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|The Killing of Sister George by Frank Marcus||Directed by||Jeffrey Vaughan
|Opens:||Thursday 27th March 2014|
|Until:||Saturday 5th April 2014|
|Bookings open:||Monday 10th March 2014|
|Fifty years after this black comedy was written, it still packs a punch.|
Sister George is a beloved character in the popular radio series Applehurst, a district nurse who ministers to the medical needs and personal problems of the local villagers. She is played by June Buckridge, who in real life is a gin-guzzling, cigar-chomping, woman, the antithesis of the sweet character she plays. She is often called George in real life. She lives with a younger woman, Alice “Childie” McNaught.
But ratings are falling and when June discovers that her character is scheduled to be killed, she becomes increasingly impossible to work and live with.
Marcus’s plays were noted for their strong parts for female actors, such as Sister George, his forth play. It has enjoyed a resurgence, performed in London in 2011 and New York in 2012.
This play looks at relationships, will have you laughing as well as wondering who has the power and who is manipulating whom.
|Click here for a list of cast and crew.|
|The History Boys by Alan Bennett||Directed by||Keith Scott
|Opens:||Thursday 29th May 2014|
|Until:||Saturday 7th June 2014|
|Bookings open:||Thursday 8th May 2014|
|This sparkling comedy is the story of a group of senior history students in a second rate public school in pursuit of the most glittering of prizes, admission to the universities of Oxford or Cambridge. Terribly unruly but terrifically talented, the boys are preoccupied with study, sport and sex – but not necessarily in that order. They are faced with a headmaster who is only interested in reputation, a new young teacher only interested in results, and old Mr Hector, their general studies teacher, who simply believes in the joyous gift of knowledge and giving his boys their individuality. Blissfully funny and irreverent, but also confronting, shockingly honest and deeply moving, The History Boys explores the anarchy of adolescence, the nature of history, and questions the aims and methods of the modern education system. |
|A Midsummer Night's Dream by William Shakespeare||Directed by||Dale Neill
|Opens:||Thursday 24th July 2014|
|Until:||Saturday 2nd August 2014|
|Bookings open:||Thursday 10th July 2014|
|A Midsummer Night's Dream is a comedy, believed to have been written between 1590 and 1596. It portrays the events surrounding the marriage of the Duke of Athens, Theseus, and Hippolyta. These include the adventures of four young Athenian lovers and a group of six amateur actors, who are controlled and manipulated by the fairies who inhabit the forest in which most of the play is set|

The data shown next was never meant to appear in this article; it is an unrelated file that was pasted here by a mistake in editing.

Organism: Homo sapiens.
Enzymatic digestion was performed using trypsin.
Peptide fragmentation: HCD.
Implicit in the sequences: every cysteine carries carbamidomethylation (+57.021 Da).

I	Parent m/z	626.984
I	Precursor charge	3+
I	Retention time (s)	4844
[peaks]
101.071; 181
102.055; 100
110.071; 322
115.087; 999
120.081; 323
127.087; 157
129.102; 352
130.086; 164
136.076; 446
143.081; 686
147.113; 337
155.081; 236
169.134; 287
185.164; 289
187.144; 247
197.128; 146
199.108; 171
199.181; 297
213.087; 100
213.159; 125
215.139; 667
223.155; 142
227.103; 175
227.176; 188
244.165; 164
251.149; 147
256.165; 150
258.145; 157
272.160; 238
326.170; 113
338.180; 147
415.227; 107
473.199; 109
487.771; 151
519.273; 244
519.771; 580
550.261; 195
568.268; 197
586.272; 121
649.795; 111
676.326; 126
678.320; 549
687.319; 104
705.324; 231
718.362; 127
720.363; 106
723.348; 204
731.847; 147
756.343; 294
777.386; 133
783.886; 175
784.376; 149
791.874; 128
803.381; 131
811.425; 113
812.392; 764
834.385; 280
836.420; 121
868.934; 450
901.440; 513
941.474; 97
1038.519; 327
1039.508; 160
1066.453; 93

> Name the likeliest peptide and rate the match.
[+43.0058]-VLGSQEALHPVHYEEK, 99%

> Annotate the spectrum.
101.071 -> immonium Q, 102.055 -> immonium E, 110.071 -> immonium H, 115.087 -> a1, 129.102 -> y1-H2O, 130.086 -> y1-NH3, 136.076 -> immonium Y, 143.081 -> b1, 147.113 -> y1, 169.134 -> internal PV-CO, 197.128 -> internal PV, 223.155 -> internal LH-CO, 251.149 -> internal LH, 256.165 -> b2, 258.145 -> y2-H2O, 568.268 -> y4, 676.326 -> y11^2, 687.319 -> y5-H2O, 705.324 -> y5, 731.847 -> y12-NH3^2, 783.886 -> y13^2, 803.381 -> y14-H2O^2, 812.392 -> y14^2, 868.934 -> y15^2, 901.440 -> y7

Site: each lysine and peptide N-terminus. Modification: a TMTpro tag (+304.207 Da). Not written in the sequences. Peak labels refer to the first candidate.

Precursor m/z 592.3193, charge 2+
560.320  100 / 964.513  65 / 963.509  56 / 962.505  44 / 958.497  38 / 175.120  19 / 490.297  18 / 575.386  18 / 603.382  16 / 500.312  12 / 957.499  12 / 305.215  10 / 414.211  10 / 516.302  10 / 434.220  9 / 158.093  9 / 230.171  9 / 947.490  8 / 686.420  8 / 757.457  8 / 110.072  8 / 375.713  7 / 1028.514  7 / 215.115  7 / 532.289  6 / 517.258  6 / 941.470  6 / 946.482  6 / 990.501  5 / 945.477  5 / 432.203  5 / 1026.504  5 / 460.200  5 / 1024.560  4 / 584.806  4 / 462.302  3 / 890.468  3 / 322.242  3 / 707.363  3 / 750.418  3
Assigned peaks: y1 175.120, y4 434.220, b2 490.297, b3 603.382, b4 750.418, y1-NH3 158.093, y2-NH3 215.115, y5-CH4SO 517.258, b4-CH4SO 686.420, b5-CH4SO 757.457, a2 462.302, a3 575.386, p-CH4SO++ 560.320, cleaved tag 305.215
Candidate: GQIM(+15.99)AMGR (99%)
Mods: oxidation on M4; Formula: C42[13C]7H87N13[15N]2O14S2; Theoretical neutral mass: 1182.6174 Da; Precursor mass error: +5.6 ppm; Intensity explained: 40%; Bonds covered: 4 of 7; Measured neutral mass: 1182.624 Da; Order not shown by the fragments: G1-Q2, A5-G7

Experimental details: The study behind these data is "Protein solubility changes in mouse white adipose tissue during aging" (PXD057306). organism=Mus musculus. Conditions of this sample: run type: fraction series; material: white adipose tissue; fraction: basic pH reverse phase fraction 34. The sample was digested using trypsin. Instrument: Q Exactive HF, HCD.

|The Choice by Claire Luckham||Directed by||Helen Fearnley
|Opens:||Thursday 25th September 2014|
|Until:||Saturday 4th October 2014|
|Bookings open:||Thursday 11th September 2014|
|...tells the story of a couple, expecting their first child. They are told, however, that the child will have Down syndrome and must then choose whether to abort or continue the pregnancy. The decision is examined through a writer, who presents a picture of her own warm relationship with her Down syndrome brother, set against the anguish of the couple.|
The play offers a moving and sometimes humorous debate that presents both sides of the argument. There is no simple answer and the play does not provide one; rather it raises profound questions about the power of giving life and the responsibilities it confers.
Globe is where New Zealand's best known poet, James K Baxter, had his
first plays produced.
'theatre in a house' was created in 1961 by Patric and Rosalie Carey when
they extended the living room of their house in London Street into an
auditorium, converting it into a small, 30 seat theatre which they called
The Globe. This was later modified into the 80 seat theatre which exists
today. The Careys were active in promoting both classical and new theatre
to Dunedin audiences. The theatre was the first in Australasia, for example,
to mount a production of Beckett's Waiting for Godot. At the same time,
there were regular performances of works by Shakespeare, Sophocles, Moliere,
Ibsen and others.
Careys also promoted the works of New Zealand playwrights such as R A
K Mason and James K Baxter, both of whom were Burns Fellows at the University
The Careys retired in 1973 but the theatre and its traditions continue,
under the watchful care of the Incorporated Society known as the Friends of the Globe
the theatrical environment in Dunedin has changed considerably since the
1960s, the wishes of many people to see and/or participate in amateur
theatre which is produced to high standards has not changed. If you too
would like to become involved in the workings of this theatre in any capacity,
on stage, behind the scenes or simply as an audience member who is given
a discount on admission, do consider becoming
a member of the Friends of the Globe.
We continuously update our website with information about previous productions and
cast and crew.
If you have any old programmes or photos, please contact the web wizard